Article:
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Great Branding Starts with a Promise

Recently in Fast Company Design, I read an article that claims “great branding is invisible,” and goes on to make the point that the little details, like the satisfying thunk of a closing BMW door, or the stitching in a Gucci purse, create and reinforce our relationships with great brands.

The article also makes the point that a catchy tagline or attention-getting logo is relatively unimportant in establishing that brand relationship in the first place.

I agree with these observations, but there’s something missing. Thoughtful details – the “invisibles” that create great brand experiences – are only meaningful if they come from a unique and meaningful central promise. What do you aim to provide that nobody else can? Why does it matter? If you don’t have an answer to these core questions, all those details have no center of gravity. They become tactics that can be easily copied and commoditized.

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How Branding Is Helping GM Survive Recall Disaster

The news about GM this year has been grim. We’re not even through 2014, and so far GM has had more than 60 recalls. The total cost will likely top $1 billion and involve more than 26 million vehicles.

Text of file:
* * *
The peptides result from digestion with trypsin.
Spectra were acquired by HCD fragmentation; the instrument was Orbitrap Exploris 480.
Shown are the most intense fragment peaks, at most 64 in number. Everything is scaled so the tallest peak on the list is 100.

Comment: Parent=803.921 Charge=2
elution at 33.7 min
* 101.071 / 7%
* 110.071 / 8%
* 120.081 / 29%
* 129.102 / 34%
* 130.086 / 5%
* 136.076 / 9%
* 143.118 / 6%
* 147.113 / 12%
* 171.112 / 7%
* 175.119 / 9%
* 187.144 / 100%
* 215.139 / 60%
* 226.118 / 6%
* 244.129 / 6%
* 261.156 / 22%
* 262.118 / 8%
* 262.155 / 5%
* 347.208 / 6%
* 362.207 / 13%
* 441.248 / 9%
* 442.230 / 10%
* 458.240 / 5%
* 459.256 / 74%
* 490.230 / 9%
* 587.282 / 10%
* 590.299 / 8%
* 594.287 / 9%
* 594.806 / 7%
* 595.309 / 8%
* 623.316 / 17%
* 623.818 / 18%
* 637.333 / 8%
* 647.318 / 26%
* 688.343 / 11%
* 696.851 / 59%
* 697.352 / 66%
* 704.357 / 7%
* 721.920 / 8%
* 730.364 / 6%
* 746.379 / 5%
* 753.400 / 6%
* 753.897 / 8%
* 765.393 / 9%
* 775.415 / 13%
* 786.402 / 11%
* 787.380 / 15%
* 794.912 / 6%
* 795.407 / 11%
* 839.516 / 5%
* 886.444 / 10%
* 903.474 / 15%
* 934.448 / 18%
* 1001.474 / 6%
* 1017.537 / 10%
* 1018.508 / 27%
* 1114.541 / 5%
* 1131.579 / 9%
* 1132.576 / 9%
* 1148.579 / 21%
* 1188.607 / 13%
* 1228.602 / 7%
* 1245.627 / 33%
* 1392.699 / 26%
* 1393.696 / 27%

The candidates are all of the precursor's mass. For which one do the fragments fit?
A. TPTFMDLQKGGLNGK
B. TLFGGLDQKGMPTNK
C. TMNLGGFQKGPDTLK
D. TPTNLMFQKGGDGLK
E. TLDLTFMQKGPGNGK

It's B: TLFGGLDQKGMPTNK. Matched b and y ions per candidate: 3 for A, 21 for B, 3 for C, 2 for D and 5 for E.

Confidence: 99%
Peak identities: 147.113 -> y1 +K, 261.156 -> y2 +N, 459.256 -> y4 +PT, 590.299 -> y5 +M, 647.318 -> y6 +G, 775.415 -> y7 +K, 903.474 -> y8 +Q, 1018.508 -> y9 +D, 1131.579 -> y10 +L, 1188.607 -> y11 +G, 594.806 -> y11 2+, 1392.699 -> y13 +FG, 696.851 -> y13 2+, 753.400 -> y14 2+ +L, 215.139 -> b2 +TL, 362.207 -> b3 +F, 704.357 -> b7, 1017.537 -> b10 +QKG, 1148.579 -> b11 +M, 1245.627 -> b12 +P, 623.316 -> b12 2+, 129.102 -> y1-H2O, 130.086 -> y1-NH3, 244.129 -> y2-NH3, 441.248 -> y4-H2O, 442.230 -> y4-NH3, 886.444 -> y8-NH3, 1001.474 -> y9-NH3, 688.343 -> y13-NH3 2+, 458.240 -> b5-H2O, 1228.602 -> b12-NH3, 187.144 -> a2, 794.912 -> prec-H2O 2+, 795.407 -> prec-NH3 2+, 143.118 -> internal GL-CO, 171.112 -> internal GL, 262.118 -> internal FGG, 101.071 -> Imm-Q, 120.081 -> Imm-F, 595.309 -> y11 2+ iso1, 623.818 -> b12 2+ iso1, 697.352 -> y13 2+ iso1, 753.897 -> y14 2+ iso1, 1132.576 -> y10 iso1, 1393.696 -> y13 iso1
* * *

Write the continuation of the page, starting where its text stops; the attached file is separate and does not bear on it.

And yet, GM just paid its shareholders a quarterly dividend in September. Despite everything, GM’s stock valuation is holding relatively steady.

How can a company that has been in the news all year for extremely negative reasons, continue to be valued on the stock market? Partly it’s a matter of brand management.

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Building a Strong Corporate Identity

Most organizations realize that having a strong brand identity brings many benefits, among them more motivated employees, competitive advantage in the marketplace and a clear brand promise to engage customers and stakeholders.

But it’s not always clear how to build a strong identity if you don’t already have one. What does it take? And how do you know what to aim for?

 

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CVS Quits Smoking, Scores Rebrand Win

CVS Quits Smoking, Scores Rebrand WinMy mom quit smoking recently, after fifty years of it. The fact that CVS is no longer selling cigarettes had nothing to do with this, of course. But the company’s decision to go smoke-free, now—a month ahead of schedule—had particular resonance with me.

Opponents of this move argue that it’s hypocritical, a stunt. They have a point—but in that case it’s a pretty expensive stunt (more than $1 billion in lost annual revenue). This is a clear example of a brand-driven business decision. In addition to pulling tobacco, CVS has changed its name from CVS Caremark to CVS Health, indicating a commitment to something bigger than themselves.

So how much financial loss is CVS willing to sacrifice for a bold brand promise? Does that mean they’re pulling Frito’s and M&M’s off the shelves? (I hope not.) The store will still carry plenty of products that contribute to major health problems, so can it really be the flagship of health it’s aspiring to?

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